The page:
• The voltage generated by the voltage generator 104 is also provided to the working electrode 102C; however, this voltage is linearly inverted with respect to the voltage at the counter electrode 102A. The inversion is provided by the inverting amplifier 106. The inverting amplifier 106 includes an op-amp 206 where the non-inverting input is connected to the offset ground 112B. The inverting input receives an analog voltage from the voltage generator 104 in series with an input resistor 208, and a feedback voltage from the op-amp 206 in series with a feedback resistor 210. The voltage output from the op-amp 206 is equal to the voltage from the voltage generator 104 times the ratio of the feedback resistor 210/input resistor 208.
  • In order to analyze the electrochemical properties of a solution in the three-electrode cell 102, the potentiostat circuit 100 determines the current flowing to the working electrode 102C by measuring the voltage drop across a resistor 212 at the current measurement system 118. The current measurement system 118 includes an instrumentation amplifier 214, connected to the offset ground 112C, that measures the voltage difference across the resistor 212 connected in series with the working electrode 102C. The current measurement system 118 also generates an output measurement signal and provides it to the ADC 114, where it is further provided to the output device 116.
  • In various embodiments, the potentiostat circuit 100 also includes a triggering signal input component (not shown) and a triggering signal output component (not shown). The triggering signal input component receives an externally generated signal to initiate the measurement gathering by the potentiostat circuit 100, such that the measurements may be synchronized with an external event. Similarly, the triggering signal output component generates a triggering signal to initiate an action at an external device to coincide with measurement gathering by the potentiostat circuit 100. In one embodiment, both triggering signal components are combined into a single component.
  • FIG. 3 is a block diagram of the potentiostat system 300 illustrating another embodiment of a potentiostat circuit 302. In this embodiment, the potentiostat circuit 302 is formed on a system-on-chip system (SoC) 304, such as the Programmable System-on-Chip (PSoC®) by Cypress MicroSystems, Inc. For example, the SoC 304 can be programmed to perform the functions of the various circuit components shown in FIGS. 1 and 2. In another embodiment, the potentiostat circuit 302 may be configured on a printed circuit board that is in communication with the SoC 304. The SoC 304 provides flexibility in both calibrating and configuring the potentiostat circuit 302.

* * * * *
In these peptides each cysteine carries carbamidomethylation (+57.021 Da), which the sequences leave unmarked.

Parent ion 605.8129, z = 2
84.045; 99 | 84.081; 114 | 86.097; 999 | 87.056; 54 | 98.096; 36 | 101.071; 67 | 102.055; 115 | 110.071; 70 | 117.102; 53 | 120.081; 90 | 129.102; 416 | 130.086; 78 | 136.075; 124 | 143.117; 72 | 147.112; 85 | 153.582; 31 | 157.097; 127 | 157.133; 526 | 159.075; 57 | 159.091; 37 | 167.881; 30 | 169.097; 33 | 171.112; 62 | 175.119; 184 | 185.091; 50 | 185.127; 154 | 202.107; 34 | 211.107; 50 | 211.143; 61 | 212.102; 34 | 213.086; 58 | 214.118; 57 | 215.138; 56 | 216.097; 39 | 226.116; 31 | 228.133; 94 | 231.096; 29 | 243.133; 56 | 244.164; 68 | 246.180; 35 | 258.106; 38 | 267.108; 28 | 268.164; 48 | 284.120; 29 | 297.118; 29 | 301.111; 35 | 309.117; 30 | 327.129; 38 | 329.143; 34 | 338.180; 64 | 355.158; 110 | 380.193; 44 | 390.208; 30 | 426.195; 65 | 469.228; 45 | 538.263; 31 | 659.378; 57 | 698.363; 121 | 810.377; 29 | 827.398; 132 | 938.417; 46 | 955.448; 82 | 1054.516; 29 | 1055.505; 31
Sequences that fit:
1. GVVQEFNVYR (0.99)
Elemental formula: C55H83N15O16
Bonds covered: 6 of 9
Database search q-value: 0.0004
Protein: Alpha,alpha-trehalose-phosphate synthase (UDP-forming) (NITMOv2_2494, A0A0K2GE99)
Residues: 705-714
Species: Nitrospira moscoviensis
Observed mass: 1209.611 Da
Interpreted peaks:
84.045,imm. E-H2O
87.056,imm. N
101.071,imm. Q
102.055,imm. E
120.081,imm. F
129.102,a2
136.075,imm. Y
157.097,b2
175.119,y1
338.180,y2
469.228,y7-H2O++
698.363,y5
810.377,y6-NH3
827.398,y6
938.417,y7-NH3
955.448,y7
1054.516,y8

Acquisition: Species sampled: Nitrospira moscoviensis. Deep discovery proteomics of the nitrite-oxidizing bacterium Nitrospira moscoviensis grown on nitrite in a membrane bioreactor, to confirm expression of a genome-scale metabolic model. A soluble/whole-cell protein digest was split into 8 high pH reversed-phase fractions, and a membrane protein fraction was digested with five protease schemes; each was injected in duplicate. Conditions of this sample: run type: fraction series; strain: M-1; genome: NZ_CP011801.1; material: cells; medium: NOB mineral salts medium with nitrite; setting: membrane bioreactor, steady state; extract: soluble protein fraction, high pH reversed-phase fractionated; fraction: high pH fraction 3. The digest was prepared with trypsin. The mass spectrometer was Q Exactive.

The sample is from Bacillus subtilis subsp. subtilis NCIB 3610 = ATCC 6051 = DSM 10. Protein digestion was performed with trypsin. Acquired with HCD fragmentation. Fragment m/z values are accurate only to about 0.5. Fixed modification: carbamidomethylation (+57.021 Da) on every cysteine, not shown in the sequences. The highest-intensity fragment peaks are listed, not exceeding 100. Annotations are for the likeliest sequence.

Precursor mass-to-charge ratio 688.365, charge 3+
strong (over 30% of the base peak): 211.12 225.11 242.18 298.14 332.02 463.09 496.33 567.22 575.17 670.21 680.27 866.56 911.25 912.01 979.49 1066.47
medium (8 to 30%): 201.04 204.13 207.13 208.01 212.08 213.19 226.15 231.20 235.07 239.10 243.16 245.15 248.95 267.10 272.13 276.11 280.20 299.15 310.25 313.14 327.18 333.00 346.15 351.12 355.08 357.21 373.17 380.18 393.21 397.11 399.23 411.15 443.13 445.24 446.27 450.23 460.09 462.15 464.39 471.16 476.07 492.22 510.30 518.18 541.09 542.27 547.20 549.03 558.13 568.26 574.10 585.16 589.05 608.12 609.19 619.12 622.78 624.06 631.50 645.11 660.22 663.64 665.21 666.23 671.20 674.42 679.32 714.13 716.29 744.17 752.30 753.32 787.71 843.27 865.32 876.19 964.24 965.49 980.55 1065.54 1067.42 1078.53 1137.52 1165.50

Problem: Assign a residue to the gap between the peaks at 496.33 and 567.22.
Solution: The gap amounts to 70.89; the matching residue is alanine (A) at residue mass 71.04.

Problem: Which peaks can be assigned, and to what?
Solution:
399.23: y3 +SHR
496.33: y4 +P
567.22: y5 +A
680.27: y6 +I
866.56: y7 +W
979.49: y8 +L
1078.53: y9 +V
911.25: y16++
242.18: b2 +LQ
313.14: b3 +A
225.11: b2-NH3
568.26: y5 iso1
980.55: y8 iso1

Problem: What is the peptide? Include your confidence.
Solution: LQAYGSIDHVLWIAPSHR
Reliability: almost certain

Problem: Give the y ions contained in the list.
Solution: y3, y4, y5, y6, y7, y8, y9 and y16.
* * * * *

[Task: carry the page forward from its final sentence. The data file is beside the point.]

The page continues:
• The SoC 304 includes a mixed-signal microprocessor 306 configured to generate and receive both digital and analog signals, manage data acquisition and control the potentiostat functionality. The microprocessor 306 may be an 8-bit Microcontroller Unit (MCU) processor) and voltage source. In one embodiment, the microprocessor 306 may incorporate the functionalities of the voltage generator 104, the offset ground 112, and/or the ADC 114 (See FIG. 1). In this embodiment, the potentiostat circuit 302 includes a digital-to-analog convertor (DAC) 308 that converts a digital signal from the microprocessor 306 into an analog signal. The SoC 304 may also include an interface (e.g., RS-232, universal serial bus (USB), or other computer interface) configured to provide communication with a host computer (not shown) through which a user may configure the circuitry of the potentiostat circuit 302 on the SoC 304, define a protocol for an electrochemical study, and/or monitor and analyze the results of the study. The host computer may further include a graphical user interface (GUI) that enables a user to modify the structure and functionality of the potentiostat circuit as configured on the SoC 304.
  • In one embodiment, the microprocessor 306 is a commercially available microcontroller chip that generates voltages and signals sent to the DAC 308, generate the offset ground 112, and receive the output of ADC 114. The microprocessor 306 may also include one or more counters for synchronizing and controlling the integration time of the DAC 308 and ADC 114 to minimize the on-chip digital circuitry, thereby reducing errors and signal noise in the analog blocks.
  • FIG. 4 illustrates a circuit diagram of one embodiment of a potentiostat circuit 400. The potentiostat circuit 400 includes a stabilizing circuit 402 that prevents or dampens oscillations when the potentiostat circuit 400 is driving the cell 102 during a measurements phase. For example, the stabilizing circuit is configured to sense a voltage signal flowing through the control amplifier 108 and to provide a stable voltage feedback signal from the voltage feedback system 110 to the control amplifier. In one embodiment, the stabilizing circuit 402 stabilizes the differential output voltages from the control amplifier 108 and the voltage feedback system 110.